THE STATUE OF LIBERTY
The Statue of Liberty is a neoclassical monument that stands on Liberty Island in New York Harbour. It was given as a gift from France in 1886 and has become a world famous icon. The statue is of great political significance, symbolising the ideals of the age it was constructed and reflecting the principles of the American Declaration of Independence, a constitution that modern America still has as its political compass. It is also architecturally significant because its design successfully embodied the liberal tenets of the age and has managed to retain its iconic status in the modern world. The gift of the Statue of Liberty was the culmination of over 100 years of favourable relations and shared political ideals between the USA and France, and this relationship began before the nation of America was created. As a reaction to authoritarian British rule, 13 colonies in North America fought a revolutionary war and claimed independence in 1776. This victory was made possible by a treaty they signed with France. French troops and finance helped defeat the British and the United States of America was born (Cowie 1993). This new country created a constitution based on ideals of liberty and equality and less than fifteen years later, France was to have its own revolution, based on the same ideals (Cowie 1993). Within 100 years however, France was yet again under absolute rule, and yet again French republicans were looking to America for inspiration. Eduoard de Laboulaye, a famous French teacher and author, looked to America with great admiration. America had just come out of a civil war which had ended slavery. It seemed to Laboulaye that America would go to great lengths, even war with itself, to uphold the ideals of liberty for all (Roberts 2002).
Laboulaye was keen to rekindle the close relationship both countries had enjoyed in previous years. At a dinner party he hosted in 1865 he put forward the idea of building a tribute to celebrate 100 years of independence in America. He stated: If a monument should rise in the United States, as a memorial to their independence, I think it only natural if it were built by united effort – a common work of both our nations (Roberts 2002, p. 14)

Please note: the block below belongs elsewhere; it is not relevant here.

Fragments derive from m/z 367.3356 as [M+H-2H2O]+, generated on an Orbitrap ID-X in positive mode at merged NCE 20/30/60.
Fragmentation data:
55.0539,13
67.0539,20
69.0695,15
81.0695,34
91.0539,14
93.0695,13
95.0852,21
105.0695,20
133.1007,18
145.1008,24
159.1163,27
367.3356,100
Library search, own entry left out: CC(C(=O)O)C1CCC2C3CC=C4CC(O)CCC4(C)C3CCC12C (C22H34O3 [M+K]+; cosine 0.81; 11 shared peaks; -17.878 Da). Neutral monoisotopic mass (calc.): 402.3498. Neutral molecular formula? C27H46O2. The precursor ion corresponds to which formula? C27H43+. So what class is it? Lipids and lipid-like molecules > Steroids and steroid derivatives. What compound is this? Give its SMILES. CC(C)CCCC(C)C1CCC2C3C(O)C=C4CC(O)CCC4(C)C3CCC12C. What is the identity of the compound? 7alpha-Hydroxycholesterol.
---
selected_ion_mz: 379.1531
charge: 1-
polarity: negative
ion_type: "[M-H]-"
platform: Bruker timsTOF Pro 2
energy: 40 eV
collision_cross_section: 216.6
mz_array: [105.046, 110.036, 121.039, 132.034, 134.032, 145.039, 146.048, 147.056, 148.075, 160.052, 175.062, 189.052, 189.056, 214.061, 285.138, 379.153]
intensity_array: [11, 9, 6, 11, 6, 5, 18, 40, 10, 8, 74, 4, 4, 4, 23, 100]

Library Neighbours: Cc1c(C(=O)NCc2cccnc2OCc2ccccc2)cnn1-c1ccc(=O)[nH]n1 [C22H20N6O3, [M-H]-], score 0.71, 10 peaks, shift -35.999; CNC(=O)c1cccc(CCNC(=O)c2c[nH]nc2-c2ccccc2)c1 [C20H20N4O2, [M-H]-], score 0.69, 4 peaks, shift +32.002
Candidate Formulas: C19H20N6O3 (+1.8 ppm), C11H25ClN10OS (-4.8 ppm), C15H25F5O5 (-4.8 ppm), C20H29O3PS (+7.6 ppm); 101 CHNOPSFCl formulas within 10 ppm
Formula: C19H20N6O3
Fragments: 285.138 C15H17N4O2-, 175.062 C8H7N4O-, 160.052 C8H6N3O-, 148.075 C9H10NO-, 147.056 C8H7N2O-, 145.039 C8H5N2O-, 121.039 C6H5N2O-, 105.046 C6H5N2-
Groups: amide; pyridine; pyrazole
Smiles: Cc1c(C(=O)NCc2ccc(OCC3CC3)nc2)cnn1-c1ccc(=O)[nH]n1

It would be another five years before France could exile Napoleon III and create another republic. When this happened plans went ahead with the construction of Liberty Enlightening the World, the name of the proposed monument. It was to represent the political ideologies of liberty and equality. In the early 1900s it was seen as a ‘beacon of hope for thousands of European immigrants, who arrived in New York Harbour’ (Aldous et al. 2003), and to many around the world today, it still does. The political significance of Lady Liberty was still apparent during the 1989 protests in Tiananmen Square, where the young Chinese erected a ‘goddess of democracy’ to show their admiration for the American ideals of liberty (Cowie 1993). The purpose of the Statue of Liberty since its conception has been to promote the political ideologies of liberalism and democracy, and it continues to do so to this day. The French tribute to America and its political ideals had to symbolise the shared beliefs of both countries so the architecture of the statue was of great importance. Present at Laboulayes party was French sculptor, Frederic Auguste Bartholdi, who was offered the job of designing the tribute. In 1871 he went to America and spent a year travelling the country. He arrived in New York and was immediately fascinated by the location of a small island at the entrance to the harbour. Bartholdi felt this would be an ideal position for his sculpture as it would be one of the first sights travellers and immigrants would see when they arrived (Roberts 2002). Clearly, a statue of great stature, whose symbolism could be easily read, needed to be the two main objectives of Bartholdi’s design. Bartholdi was a great supporter of...